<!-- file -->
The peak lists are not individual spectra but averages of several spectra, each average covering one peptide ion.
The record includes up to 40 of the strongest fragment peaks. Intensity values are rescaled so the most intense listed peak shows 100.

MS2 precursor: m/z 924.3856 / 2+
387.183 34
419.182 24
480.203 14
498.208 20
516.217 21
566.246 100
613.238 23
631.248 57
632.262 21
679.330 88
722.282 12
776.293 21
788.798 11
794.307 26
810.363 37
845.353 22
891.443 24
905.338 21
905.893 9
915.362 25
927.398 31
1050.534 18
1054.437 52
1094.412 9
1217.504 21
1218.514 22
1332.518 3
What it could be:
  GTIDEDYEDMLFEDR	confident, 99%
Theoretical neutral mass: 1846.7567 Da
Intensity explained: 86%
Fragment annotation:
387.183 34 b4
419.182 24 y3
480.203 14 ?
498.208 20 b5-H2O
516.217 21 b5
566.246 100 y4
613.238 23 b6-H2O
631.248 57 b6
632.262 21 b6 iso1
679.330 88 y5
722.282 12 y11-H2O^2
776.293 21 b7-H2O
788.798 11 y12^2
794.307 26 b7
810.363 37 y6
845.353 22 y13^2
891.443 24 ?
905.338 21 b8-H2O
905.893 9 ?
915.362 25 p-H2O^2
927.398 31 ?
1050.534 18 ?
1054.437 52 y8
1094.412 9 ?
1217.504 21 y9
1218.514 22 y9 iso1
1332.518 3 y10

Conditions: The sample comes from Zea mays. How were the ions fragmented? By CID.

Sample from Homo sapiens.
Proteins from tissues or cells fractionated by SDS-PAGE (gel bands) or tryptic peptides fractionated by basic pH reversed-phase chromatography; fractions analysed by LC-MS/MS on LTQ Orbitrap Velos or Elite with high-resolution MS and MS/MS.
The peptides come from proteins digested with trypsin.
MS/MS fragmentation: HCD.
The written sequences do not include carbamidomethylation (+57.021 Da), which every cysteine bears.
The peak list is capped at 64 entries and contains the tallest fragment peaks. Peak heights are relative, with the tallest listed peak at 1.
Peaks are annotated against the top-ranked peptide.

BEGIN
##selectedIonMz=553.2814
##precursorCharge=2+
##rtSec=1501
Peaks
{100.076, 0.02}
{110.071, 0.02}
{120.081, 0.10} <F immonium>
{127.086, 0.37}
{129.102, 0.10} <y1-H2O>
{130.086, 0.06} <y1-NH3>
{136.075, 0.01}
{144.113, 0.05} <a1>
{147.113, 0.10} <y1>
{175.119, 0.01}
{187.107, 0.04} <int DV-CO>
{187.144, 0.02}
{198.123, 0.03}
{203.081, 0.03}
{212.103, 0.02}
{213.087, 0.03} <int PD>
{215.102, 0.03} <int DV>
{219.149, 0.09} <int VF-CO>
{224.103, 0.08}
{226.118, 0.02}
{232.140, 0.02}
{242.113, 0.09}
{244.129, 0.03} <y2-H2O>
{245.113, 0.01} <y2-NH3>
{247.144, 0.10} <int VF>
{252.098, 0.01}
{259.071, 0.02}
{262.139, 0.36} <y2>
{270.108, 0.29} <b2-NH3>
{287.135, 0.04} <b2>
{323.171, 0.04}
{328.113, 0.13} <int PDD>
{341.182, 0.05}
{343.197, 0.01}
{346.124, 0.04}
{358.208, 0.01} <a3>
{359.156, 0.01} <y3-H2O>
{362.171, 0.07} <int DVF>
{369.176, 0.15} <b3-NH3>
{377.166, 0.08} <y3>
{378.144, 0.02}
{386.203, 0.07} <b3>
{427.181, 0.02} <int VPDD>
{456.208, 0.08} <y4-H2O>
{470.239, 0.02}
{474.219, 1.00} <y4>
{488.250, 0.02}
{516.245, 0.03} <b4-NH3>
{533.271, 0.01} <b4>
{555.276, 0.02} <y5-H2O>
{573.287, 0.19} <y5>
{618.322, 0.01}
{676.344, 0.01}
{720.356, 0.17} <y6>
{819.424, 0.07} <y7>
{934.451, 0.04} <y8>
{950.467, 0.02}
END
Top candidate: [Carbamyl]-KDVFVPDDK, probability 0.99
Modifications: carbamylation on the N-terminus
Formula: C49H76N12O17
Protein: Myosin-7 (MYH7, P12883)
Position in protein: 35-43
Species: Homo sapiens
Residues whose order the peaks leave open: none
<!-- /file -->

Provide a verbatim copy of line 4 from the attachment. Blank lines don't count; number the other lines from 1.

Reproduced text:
387.183 34